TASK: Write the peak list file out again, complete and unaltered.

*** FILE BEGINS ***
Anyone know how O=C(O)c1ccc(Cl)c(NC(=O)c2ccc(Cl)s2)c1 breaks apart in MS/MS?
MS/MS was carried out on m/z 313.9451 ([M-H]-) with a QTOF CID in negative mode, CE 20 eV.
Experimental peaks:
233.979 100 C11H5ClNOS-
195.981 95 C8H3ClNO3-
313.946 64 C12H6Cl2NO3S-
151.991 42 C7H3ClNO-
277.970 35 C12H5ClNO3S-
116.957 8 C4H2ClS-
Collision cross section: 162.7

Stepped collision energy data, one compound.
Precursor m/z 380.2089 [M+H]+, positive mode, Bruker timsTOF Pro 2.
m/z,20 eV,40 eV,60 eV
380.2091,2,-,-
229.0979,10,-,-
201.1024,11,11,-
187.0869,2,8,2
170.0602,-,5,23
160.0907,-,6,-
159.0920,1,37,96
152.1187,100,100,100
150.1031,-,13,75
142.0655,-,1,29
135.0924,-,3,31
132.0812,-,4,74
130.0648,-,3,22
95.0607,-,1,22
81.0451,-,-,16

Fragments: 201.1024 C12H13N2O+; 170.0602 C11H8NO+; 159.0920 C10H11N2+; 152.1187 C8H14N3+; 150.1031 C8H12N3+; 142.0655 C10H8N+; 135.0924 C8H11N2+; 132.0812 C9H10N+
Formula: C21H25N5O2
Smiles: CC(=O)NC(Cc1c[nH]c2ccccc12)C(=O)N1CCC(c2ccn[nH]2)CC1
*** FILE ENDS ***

Anyone know how O=C(O)c1ccc(Cl)c(NC(=O)c2ccc(Cl)s2)c1 breaks apart in MS/MS?
MS/MS was carried out on m/z 313.9451 ([M-H]-) with a QTOF CID in negative mode, CE 20 eV.
Experimental peaks:
233.979 100 C11H5ClNOS-
195.981 95 C8H3ClNO3-
313.946 64 C12H6Cl2NO3S-
151.991 42 C7H3ClNO-
277.970 35 C12H5ClNO3S-
116.957 8 C4H2ClS-
Collision cross section: 162.7

Stepped collision energy data, one compound.
Precursor m/z 380.2089 [M+H]+, positive mode, Bruker timsTOF Pro 2.
m/z,20 eV,40 eV,60 eV
380.2091,2,-,-
229.0979,10,-,-
201.1024,11,11,-
187.0869,2,8,2
170.0602,-,5,23
160.0907,-,6,-
159.0920,1,37,96
152.1187,100,100,100
150.1031,-,13,75
142.0655,-,1,29
135.0924,-,3,31
132.0812,-,4,74
130.0648,-,3,22
95.0607,-,1,22
81.0451,-,-,16

Fragments: 201.1024 C12H13N2O+; 170.0602 C11H8NO+; 159.0920 C10H11N2+; 152.1187 C8H14N3+; 150.1031 C8H12N3+; 142.0655 C10H8N+; 135.0924 C8H11N2+; 132.0812 C9H10N+
Formula: C21H25N5O2
Smiles: CC(=O)NC(Cc1c[nH]c2ccccc12)C(=O)N1CCC(c2ccn[nH]2)CC1